Last year, a reader brought Léopold Sédar Senghor to my attention as being the first African to be inducted into the Académie Française. In a piece I published earlier, I referred to Dany Laferrière of Haiti as being the first such person. I was wrong. Léopold Sédar Senghor was elected to the Académie in 1983, replacing Antoine de Lévis Mirepoix at the 16th seat. Laferrière was inducted in 2015 after being elected in 2013.
Senghor was born in the west African country of Senegal, then a French colony. He was educated in Paris. He was one of the pioneers of the Black Renaissance movement universally known as La Négritude in response to European racism. It was also created to showcase black’s pride in literature and in politics.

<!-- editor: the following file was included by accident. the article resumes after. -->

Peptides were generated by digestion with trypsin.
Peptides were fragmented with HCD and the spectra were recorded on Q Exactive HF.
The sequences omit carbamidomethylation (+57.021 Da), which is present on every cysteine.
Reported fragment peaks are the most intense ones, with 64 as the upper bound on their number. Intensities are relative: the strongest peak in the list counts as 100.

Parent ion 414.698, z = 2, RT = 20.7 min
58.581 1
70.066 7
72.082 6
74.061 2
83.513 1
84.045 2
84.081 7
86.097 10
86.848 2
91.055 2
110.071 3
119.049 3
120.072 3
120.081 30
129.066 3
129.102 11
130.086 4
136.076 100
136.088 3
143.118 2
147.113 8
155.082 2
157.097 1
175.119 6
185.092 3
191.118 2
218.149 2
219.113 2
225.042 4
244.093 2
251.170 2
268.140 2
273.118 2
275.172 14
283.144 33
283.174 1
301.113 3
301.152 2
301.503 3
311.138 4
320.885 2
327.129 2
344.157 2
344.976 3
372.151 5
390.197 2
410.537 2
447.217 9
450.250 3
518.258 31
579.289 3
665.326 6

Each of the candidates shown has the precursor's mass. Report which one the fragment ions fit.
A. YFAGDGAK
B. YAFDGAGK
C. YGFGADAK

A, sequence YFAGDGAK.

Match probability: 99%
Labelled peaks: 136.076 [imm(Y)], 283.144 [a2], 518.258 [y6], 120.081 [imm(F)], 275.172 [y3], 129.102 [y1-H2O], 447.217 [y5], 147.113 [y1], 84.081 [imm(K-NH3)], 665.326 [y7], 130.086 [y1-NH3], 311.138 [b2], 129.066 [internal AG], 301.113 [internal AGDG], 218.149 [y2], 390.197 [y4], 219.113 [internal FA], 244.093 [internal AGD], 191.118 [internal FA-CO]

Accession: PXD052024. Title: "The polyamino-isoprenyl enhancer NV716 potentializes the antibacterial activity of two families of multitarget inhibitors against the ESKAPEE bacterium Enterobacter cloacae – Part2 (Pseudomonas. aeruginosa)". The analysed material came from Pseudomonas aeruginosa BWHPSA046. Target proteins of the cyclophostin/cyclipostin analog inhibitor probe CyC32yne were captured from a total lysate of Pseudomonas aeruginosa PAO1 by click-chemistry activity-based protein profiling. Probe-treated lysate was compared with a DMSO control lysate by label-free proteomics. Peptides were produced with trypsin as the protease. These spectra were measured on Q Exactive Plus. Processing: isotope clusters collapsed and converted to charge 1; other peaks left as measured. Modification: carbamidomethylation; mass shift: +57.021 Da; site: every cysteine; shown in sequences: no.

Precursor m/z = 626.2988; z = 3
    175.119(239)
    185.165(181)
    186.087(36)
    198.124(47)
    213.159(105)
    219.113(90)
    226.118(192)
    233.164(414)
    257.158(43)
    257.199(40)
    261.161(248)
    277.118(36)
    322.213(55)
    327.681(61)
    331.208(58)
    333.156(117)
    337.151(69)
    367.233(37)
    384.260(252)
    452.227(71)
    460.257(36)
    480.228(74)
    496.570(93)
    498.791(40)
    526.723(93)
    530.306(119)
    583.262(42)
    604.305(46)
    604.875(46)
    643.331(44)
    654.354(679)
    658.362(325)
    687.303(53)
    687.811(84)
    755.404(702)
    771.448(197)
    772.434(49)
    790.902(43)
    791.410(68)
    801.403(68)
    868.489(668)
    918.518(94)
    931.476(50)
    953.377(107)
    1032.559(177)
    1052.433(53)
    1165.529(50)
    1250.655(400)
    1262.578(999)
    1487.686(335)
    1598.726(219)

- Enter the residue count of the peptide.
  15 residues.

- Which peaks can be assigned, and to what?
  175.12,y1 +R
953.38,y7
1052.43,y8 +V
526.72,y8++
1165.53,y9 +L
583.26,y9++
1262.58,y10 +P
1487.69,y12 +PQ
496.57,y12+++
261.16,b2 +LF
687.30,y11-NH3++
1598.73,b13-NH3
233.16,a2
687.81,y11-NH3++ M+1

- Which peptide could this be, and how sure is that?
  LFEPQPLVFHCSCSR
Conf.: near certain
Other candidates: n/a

Senghor also led the independence movement of Senegal and became the country’s first president in 1960.
Note: Ardain Isma is a novelist and editing manager at CSMS Magazine . He heads the Center for Strategic and Multicultural Studies. He also teaches Introduction to Research Studies at Embry Riddle University. To see his books, click here.
Follow me on Facebook: www.facebook.com/ardainnovel